The crux of my thinking so far is along the lines of "applying the cost function to points in the neighbourhood of a point must yield some information about the location of the global optimum". I attempted to formalise (in a perhaps convoluted manner) this as:

Consider the set $$D$$ representing the search space of the problem and thus the domain of the function and the undirected graph $$G$$, where each element of $$D$$ is assigned a node in $$G$$, and each node in $$G$$ has edges which connect it to its neighbours in $$D$$. We then remove elements from $$D$$ until the objective function has no non-global local optima over this domain and no plateaus exist (i.e. the value of the cost function at each point in the domain is different from the value of the cost function at each of its neighbours). Every time we remove an element $$e$$ from $$D$$, we remove the corresponding node from the graph $$G$$ and add edges which directly connect each neighbour of $$e$$ to each other, thus they become each others’ new neighbours. The number of elements which remain in the domain after this process is applied is designated $$N$$. If $$N$$ is a non-negligible proportion of $$\#(D)$$ (i.e. significantly greater than the proportion of $$\#(\{$$possible global optima$$\})$$ to $$\#(D)$$) then the function is a useful objective function.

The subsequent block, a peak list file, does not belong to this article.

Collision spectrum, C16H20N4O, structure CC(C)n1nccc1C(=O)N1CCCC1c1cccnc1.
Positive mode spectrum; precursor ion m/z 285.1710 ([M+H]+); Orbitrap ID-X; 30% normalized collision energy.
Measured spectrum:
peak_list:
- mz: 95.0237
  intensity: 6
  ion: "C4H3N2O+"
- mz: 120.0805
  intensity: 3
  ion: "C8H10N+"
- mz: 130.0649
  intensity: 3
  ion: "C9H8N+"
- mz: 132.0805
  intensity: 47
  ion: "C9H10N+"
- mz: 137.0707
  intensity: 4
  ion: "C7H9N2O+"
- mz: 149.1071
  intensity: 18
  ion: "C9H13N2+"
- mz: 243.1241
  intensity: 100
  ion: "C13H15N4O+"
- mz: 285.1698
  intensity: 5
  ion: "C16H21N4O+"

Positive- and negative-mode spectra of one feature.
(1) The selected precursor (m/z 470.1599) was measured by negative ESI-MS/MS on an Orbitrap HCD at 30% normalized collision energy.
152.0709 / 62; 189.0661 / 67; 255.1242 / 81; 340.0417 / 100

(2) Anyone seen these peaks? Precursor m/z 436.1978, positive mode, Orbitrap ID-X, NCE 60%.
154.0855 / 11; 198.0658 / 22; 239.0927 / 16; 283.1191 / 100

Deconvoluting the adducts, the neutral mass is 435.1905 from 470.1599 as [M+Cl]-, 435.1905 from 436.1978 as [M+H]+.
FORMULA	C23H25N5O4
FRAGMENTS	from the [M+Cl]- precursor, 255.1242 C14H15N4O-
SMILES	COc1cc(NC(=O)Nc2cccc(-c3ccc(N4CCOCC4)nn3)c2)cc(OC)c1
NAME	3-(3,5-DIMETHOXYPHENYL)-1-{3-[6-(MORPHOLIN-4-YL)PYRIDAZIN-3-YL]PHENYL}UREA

Whilst this works well for the function which definitely is useful and the definitely not useful boolean function, this process applied to the random function seems incorrect, as the number of elements that would lead to a function with no local optima IS a non-negligible proportion of the total domain.